NFL star chooses to leave 2020 season to help fight COVID-19 at Canadian long-term care home


Offensive lineman Laurent Duvernay-Tardif became the first player to retire from the upcoming NFL season on Friday, choosing to use his medical degree on the frontline of the coronavirus pandemic rather than helping the Chiefs of Kansas City to defend their first Super Bowl title in 50 years.

Duvernay-Tardif worked to meet his requirements to become a doctor during the offseason, and has spent this summer working at a clinic in his native Canada. He said the experience helped him decide that if he was taking any risks to his health it would be to help patients struggling with the virus.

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“It’s one of the hardest decisions I’ve had to make in my life, but I have to follow my beliefs and do what I think is right for me personally,” Duvernay-Tardif said in his announcement. on Twitter. “That’s why I decided to choose the unsubscribe option.”

The NFL and its players’ association agreed earlier Friday on a opt-out clause for the upcoming season. Those who voluntarily choose to receive a stipend of $ 150,000 and those with a medical option will receive $ 350,000 rather than their contractual salary, two people familiar with the rulings told The Associated Press. People spoke to the AP on condition of anonymity because the amount of the allowance was not made public.

The deadline to withdraw is August 3, but Duvernay-Tardif made the decision before the veteran chiefs were at camp.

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“Being on the front line during this offseason has given me a different perspective on this pandemic and the stress it places on individuals and our health system,” said Duvernay-Tardif. “I cannot afford to potentially transmit the virus in our communities just to play the sport I love.”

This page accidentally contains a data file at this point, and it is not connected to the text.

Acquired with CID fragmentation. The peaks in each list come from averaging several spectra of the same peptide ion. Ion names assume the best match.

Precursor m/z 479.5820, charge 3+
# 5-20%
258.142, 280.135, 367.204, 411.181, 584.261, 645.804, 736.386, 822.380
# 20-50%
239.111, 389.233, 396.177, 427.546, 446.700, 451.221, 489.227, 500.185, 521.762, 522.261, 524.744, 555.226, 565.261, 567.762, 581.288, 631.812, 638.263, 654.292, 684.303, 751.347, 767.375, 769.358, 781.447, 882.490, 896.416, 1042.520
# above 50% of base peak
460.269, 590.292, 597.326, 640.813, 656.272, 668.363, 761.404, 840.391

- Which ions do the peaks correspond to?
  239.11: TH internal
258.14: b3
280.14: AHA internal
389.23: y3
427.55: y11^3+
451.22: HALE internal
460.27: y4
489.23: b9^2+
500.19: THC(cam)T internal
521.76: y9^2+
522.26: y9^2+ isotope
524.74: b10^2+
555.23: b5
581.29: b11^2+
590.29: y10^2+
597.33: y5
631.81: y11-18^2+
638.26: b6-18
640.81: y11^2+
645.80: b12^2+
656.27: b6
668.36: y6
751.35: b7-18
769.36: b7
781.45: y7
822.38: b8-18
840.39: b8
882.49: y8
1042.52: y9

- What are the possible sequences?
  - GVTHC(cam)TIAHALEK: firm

The Chiefs welcomed the rookies to training camp earlier this week, although most of their time was spent on COVID-19 testing and routine physical exams. Veterans like Duvernay-Tardif were to arrive in the coming days.

The 29-year-old Duvernay-Tardif was relatively unknown when the Chiefs selected him in the sixth round of the 2014 Draft at McGill University, which plays at a level in Canada roughly equal to Division III in the United States. United, but his intelligence allowed him to quickly pick up on coach Andy Reid’s playbook, and a year spent learning the ropes – and developing his strength and more experience – pushed him into the starting training the following season.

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Duvernay-Tardif played fairly well starting 27 of his next 30 games that he won a four-year, $ 42.36 million contract in February 2017. That would have paid him a base salary of $ 2.75 million. dollars this season with a bonus of $ 750,000.

Duvernay-Tardif has faced a string of injuries since signing the deal. He fractured his fibula in Week 5 of the 2018 season and was out until the playoffs, and he missed two games with injuries in last season’s Super Bowl run.

He played all the offensive shots of the playoffs, helping the Chiefs beat the San Francisco 49ers for the title.

The Chiefs signed most of their free agents from the squad, and quarterback Patrick Mahomes and defensive tackle Chris Jones signed monster deals over the summer as they tried to bring the squad back. intact. They had 20 of 22 starters in attack and defense before Duvernay-Tardif announced his decision to retire.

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“Given the current global health crisis we are experiencing, the NFL and NFLPA have agreed on important health and safety protocols to protect players. There is no doubt in my mind that the chefs’ medical staff have developed a solid plan to minimize the health risks associated with COVID-19, but some risks will remain, ”he said. “I want to thank everyone in the Kansas City Chiefs organization for their support and understanding.”

© 2020 The Canadian Press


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